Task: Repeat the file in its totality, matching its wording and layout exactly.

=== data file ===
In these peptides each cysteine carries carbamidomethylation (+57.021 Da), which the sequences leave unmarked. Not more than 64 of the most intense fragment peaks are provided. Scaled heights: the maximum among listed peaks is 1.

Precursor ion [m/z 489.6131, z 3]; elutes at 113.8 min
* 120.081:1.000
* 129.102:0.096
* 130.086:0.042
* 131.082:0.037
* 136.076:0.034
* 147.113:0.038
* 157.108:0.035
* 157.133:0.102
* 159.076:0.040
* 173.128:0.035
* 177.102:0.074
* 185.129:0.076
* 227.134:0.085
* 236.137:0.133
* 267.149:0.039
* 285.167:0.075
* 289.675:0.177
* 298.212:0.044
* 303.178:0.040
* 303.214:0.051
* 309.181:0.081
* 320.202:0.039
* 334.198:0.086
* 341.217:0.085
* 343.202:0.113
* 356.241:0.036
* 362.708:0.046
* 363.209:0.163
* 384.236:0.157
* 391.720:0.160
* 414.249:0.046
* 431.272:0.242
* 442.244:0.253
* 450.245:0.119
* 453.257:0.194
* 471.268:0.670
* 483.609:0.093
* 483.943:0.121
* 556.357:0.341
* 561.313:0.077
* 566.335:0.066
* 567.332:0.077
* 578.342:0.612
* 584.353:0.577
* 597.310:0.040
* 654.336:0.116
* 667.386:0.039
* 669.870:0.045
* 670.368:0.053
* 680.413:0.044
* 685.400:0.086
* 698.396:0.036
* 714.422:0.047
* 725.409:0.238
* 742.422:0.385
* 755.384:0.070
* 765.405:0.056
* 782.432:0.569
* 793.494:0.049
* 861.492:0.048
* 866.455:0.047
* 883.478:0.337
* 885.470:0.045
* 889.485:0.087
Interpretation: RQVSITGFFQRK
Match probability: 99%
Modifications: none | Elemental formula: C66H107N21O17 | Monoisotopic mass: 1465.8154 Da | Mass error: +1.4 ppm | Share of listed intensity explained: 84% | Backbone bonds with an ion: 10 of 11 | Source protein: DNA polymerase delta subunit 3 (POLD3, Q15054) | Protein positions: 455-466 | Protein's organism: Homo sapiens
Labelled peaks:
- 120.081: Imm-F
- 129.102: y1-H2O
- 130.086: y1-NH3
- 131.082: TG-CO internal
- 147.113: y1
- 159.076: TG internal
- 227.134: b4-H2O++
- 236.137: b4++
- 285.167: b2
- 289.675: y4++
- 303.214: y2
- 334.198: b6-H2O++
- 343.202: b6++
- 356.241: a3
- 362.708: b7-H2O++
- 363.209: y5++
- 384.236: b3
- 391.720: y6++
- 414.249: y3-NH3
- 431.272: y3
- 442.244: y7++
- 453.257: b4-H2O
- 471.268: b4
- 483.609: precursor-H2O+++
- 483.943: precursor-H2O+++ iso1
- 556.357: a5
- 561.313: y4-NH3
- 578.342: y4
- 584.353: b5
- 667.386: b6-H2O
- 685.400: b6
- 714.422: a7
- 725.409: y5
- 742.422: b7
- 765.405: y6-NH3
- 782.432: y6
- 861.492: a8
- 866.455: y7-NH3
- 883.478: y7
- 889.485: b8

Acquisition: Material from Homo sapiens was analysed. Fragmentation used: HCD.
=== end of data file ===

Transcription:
In these peptides each cysteine carries carbamidomethylation (+57.021 Da), which the sequences leave unmarked. Not more than 64 of the most intense fragment peaks are provided. Scaled heights: the maximum among listed peaks is 1.

Precursor ion [m/z 489.6131, z 3]; elutes at 113.8 min
* 120.081:1.000
* 129.102:0.096
* 130.086:0.042
* 131.082:0.037
* 136.076:0.034
* 147.113:0.038
* 157.108:0.035
* 157.133:0.102
* 159.076:0.040
* 173.128:0.035
* 177.102:0.074
* 185.129:0.076
* 227.134:0.085
* 236.137:0.133
* 267.149:0.039
* 285.167:0.075
* 289.675:0.177
* 298.212:0.044
* 303.178:0.040
* 303.214:0.051
* 309.181:0.081
* 320.202:0.039
* 334.198:0.086
* 341.217:0.085
* 343.202:0.113
* 356.241:0.036
* 362.708:0.046
* 363.209:0.163
* 384.236:0.157
* 391.720:0.160
* 414.249:0.046
* 431.272:0.242
* 442.244:0.253
* 450.245:0.119
* 453.257:0.194
* 471.268:0.670
* 483.609:0.093
* 483.943:0.121
* 556.357:0.341
* 561.313:0.077
* 566.335:0.066
* 567.332:0.077
* 578.342:0.612
* 584.353:0.577
* 597.310:0.040
* 654.336:0.116
* 667.386:0.039
* 669.870:0.045
* 670.368:0.053
* 680.413:0.044
* 685.400:0.086
* 698.396:0.036
* 714.422:0.047
* 725.409:0.238
* 742.422:0.385
* 755.384:0.070
* 765.405:0.056
* 782.432:0.569
* 793.494:0.049
* 861.492:0.048
* 866.455:0.047
* 883.478:0.337
* 885.470:0.045
* 889.485:0.087
Interpretation: RQVSITGFFQRK
Match probability: 99%
Modifications: none | Elemental formula: C66H107N21O17 | Monoisotopic mass: 1465.8154 Da | Mass error: +1.4 ppm | Share of listed intensity explained: 84% | Backbone bonds with an ion: 10 of 11 | Source protein: DNA polymerase delta subunit 3 (POLD3, Q15054) | Protein positions: 455-466 | Protein's organism: Homo sapiens
Labelled peaks:
- 120.081: Imm-F
- 129.102: y1-H2O
- 130.086: y1-NH3
- 131.082: TG-CO internal
- 147.113: y1
- 159.076: TG internal
- 227.134: b4-H2O++
- 236.137: b4++
- 285.167: b2
- 289.675: y4++
- 303.214: y2
- 334.198: b6-H2O++
- 343.202: b6++
- 356.241: a3
- 362.708: b7-H2O++
- 363.209: y5++
- 384.236: b3
- 391.720: y6++
- 414.249: y3-NH3
- 431.272: y3
- 442.244: y7++
- 453.257: b4-H2O
- 471.268: b4
- 483.609: precursor-H2O+++
- 483.943: precursor-H2O+++ iso1
- 556.357: a5
- 561.313: y4-NH3
- 578.342: y4
- 584.353: b5
- 667.386: b6-H2O
- 685.400: b6
- 714.422: a7
- 725.409: y5
- 742.422: b7
- 765.405: y6-NH3
- 782.432: y6
- 861.492: a8
- 866.455: y7-NH3
- 883.478: y7
- 889.485: b8

Acquisition: Material from Homo sapiens was analysed. Fragmentation used: HCD.